Will the internal troops transform into the Belguard?
A distinct power structure might emerge in Belarus, akin to the Russian National Guard, as the reform proposes separating the Internal Troops from the Ministry of Internal Affairs. Mikalai Karpiankou is advocating for this change, signaling not only his growing ambitions but also hinting at potential preparation of special forces for involvement in a conflict with Ukraine.
According to reports, Deputy Minister of Internal Affairs and Commander of the Internal Troops, Mikalai Karpiankou, is pushing for the separation of the Internal Troops from the Ministry of Internal Affairs, aiming to establish a structure similar to the Russian National Guard (Rosgvardia). Currently, Belarusian military forces exist within the Ministry of Internal Affairs system as the Main Directorate, with an estimated 12-15 thousand military personnel. If the Internal Troops transform into a hypothetical Belguard, Karpiankou would likely be elevated to the ministerial level, allowing him to directly communicate with Alexander Lukashenka, bypassing the head of the Ministry of Internal Affairs, Ivan Kubrakou, who logically opposes this reform. Lukashenka’s decision not to dismiss Karpiankou in September 2023 hints at the dictator’s support for the security official. It’s expected that the Russian Guard will serve as a model for the creation of the Belgvardia.
The National Guard of Russia came into existence in April 2016 with a strength of 360 thousand people (with the prospect of increasing to 400 thousand) based on the internal troops and police special forces of the Russian Ministry of Internal Affairs. It was led by Viktor Zolotov, the head of Vladimir Putin’s Security Service from 1999 to 2013. Information about the formation of such a structure emerged as early as 2012, following mass opposition protests on Bolotnaya Square in Moscow.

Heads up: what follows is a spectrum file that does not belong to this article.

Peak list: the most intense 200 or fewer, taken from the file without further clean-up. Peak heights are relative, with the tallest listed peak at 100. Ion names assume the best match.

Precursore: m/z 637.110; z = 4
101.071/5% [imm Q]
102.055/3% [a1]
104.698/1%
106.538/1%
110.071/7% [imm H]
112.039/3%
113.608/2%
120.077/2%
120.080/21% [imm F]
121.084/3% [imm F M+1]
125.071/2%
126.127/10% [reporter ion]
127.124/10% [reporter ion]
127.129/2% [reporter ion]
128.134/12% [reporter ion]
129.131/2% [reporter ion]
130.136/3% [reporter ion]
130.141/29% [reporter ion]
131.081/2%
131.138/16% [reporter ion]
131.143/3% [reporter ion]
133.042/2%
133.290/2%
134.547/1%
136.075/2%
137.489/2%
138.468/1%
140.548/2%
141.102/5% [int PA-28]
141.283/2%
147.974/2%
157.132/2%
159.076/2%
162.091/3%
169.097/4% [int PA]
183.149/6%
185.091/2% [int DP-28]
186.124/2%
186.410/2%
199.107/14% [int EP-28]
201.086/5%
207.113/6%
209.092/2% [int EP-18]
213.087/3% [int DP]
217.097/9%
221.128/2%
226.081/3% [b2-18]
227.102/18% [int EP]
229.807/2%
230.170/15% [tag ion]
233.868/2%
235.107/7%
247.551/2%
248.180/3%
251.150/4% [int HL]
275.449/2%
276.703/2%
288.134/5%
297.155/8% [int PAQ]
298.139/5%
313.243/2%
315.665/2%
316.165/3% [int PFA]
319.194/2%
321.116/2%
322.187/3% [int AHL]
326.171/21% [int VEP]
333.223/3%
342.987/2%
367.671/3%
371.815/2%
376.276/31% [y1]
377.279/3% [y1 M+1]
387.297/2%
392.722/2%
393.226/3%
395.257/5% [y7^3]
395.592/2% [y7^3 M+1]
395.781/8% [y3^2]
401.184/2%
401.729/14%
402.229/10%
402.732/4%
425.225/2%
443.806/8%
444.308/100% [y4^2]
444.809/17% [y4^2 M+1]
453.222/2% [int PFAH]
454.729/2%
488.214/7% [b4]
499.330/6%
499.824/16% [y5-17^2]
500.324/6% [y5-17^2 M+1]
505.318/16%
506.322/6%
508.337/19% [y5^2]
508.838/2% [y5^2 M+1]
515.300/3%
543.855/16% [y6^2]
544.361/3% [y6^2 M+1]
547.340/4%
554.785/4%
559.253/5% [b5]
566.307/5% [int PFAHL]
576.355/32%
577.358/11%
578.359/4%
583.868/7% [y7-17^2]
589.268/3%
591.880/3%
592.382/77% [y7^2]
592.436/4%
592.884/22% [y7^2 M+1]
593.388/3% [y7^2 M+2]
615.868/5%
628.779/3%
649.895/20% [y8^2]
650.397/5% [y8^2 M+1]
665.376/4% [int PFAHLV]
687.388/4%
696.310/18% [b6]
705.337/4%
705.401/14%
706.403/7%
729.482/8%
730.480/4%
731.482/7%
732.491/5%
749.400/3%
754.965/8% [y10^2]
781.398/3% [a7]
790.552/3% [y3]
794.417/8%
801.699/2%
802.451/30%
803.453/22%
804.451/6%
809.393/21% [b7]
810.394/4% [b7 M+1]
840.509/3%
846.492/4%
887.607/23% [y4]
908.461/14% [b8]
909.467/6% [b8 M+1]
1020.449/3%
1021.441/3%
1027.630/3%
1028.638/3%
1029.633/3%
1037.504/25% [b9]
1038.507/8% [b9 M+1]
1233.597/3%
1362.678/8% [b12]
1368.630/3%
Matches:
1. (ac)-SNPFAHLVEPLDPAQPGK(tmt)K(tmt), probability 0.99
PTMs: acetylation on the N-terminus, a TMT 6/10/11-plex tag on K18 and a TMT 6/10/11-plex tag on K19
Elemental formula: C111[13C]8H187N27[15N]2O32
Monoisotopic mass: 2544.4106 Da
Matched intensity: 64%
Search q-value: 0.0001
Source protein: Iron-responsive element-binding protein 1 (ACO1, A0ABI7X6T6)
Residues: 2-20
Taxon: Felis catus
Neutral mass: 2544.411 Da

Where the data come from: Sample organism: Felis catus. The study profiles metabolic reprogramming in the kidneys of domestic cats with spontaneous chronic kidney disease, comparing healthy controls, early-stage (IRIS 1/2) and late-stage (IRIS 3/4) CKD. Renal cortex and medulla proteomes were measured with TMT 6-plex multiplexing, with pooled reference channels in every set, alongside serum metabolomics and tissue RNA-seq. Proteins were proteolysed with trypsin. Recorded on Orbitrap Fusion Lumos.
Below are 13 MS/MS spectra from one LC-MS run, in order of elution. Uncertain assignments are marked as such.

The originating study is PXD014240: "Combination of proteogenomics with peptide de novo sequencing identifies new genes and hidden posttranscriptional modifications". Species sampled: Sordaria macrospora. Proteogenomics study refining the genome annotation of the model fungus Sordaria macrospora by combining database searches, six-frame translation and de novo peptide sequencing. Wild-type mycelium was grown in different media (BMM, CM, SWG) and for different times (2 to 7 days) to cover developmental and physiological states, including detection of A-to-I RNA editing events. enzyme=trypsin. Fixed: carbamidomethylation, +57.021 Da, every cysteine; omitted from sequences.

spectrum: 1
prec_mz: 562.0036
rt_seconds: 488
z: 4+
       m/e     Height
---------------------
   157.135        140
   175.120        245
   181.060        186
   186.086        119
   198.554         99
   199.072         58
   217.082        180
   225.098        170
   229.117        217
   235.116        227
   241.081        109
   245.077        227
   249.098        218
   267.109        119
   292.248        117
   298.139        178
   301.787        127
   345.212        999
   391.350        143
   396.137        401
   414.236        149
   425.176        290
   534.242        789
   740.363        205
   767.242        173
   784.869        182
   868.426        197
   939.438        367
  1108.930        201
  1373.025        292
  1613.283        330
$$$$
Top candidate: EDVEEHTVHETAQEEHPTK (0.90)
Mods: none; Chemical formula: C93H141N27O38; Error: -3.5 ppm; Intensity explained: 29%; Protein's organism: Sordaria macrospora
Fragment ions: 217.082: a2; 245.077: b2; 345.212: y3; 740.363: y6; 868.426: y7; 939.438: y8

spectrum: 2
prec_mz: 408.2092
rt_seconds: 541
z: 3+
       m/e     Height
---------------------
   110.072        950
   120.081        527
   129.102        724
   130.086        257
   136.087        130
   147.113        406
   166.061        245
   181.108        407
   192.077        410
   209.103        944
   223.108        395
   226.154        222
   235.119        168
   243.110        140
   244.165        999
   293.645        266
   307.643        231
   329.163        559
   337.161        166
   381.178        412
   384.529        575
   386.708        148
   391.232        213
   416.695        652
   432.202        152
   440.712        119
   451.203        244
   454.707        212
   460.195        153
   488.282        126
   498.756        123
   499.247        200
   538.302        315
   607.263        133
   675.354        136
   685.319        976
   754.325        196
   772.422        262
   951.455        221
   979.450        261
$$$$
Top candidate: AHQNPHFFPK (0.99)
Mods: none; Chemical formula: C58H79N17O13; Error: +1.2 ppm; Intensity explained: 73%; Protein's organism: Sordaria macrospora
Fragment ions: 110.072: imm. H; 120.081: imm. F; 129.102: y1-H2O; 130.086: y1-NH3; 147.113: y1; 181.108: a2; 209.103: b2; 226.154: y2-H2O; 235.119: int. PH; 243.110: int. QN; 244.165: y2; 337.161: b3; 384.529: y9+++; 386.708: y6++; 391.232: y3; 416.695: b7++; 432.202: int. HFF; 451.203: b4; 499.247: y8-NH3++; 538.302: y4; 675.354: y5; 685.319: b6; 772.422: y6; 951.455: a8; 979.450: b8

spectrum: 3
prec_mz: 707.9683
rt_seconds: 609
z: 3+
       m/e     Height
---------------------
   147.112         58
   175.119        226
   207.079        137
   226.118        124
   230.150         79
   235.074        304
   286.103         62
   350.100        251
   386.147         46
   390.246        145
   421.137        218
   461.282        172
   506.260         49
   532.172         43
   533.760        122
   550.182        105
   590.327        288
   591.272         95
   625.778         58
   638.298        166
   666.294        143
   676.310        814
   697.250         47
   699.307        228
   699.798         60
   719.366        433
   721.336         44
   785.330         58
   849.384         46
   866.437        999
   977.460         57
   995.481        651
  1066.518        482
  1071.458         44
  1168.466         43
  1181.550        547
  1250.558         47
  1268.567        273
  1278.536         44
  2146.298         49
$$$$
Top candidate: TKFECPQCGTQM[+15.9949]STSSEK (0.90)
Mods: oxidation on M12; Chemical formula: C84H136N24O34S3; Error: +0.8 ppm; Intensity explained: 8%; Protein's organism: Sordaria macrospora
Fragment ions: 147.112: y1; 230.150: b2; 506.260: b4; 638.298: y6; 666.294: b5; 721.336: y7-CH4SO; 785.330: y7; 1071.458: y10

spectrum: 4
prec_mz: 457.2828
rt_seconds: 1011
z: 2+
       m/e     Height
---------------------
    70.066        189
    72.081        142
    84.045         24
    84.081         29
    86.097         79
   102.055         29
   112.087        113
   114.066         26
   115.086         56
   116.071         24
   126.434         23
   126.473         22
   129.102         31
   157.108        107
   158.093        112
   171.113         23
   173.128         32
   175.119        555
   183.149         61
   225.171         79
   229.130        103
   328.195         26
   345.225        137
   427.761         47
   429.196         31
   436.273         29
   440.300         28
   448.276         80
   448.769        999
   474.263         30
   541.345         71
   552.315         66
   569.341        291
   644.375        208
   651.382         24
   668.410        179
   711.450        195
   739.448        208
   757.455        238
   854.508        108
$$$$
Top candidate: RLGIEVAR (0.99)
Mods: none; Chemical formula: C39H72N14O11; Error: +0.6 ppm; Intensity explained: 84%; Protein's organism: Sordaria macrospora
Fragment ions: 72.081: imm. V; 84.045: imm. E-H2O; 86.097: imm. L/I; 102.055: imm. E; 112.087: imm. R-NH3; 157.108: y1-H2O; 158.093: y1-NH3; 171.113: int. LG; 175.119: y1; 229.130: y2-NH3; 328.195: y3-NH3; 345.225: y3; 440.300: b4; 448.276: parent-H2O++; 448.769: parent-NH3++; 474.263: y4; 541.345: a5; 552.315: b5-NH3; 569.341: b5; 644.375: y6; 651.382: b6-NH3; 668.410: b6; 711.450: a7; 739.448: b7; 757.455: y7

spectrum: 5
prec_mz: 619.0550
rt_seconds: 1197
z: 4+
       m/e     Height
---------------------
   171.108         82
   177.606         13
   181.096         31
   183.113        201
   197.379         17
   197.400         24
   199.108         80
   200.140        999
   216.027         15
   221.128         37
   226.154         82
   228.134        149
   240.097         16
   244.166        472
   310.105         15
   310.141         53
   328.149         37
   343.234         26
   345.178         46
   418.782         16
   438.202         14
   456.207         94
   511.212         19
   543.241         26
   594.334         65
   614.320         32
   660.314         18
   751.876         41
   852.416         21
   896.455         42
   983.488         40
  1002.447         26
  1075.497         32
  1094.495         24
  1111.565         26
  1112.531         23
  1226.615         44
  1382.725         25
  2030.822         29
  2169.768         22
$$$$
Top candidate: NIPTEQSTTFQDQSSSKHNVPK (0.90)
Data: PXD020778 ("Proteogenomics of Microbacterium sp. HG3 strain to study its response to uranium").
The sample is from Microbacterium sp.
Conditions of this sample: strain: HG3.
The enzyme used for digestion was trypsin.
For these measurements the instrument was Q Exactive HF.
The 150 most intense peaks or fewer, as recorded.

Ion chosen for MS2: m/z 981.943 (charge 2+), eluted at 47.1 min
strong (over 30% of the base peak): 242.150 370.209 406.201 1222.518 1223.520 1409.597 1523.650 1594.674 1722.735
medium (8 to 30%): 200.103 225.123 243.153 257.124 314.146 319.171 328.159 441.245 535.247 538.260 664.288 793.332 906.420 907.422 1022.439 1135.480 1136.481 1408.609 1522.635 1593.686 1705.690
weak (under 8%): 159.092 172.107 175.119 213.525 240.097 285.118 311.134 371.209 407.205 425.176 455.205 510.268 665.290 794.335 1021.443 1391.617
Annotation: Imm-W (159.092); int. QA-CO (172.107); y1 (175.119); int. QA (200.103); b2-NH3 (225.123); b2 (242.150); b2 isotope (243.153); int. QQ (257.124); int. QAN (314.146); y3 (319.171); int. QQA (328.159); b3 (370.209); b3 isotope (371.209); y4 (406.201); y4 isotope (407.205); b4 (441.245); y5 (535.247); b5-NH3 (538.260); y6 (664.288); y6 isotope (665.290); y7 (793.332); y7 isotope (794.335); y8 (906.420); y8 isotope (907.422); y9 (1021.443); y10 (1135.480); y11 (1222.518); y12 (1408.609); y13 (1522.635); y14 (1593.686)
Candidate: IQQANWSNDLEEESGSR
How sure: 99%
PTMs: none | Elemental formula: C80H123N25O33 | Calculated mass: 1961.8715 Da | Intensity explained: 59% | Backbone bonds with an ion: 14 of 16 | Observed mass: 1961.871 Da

The Russian Guard was officially tasked with maintaining order, protecting critical facilities, combating terrorism and extremism, and handling emergencies, martial law, counter-terrorist operations, and more. However, experts interpreted its creation as Putin’s attempt to shield himself from potential disloyalty within other law enforcement agencies or mass protests. Over time, the Russian Guard expanded its functions to include operational search and intelligence activities.
It is important to highlight that Ukrainian experts were already raising concerns when the Russian Guard was being formed. These specialists speculated that in the event of a full-scale invasion, the Russian Guard would act as an occupying army, moving in the rear echelons to maintain control over the occupied territories. And that’s exactly what happened. When Ukraine was attacked on February 24, 2022, units of the Russian Guard were part of the initial assault alongside the Russian Armed Forces. However, due to the inadequate equipment of armored vehicles, they essentially functioned as light infantry units – and consequently, they suffered significant losses. Later on, the Russian Guard took part in occupation activities in Ukrainian territories seized by the Russian Armed Forces.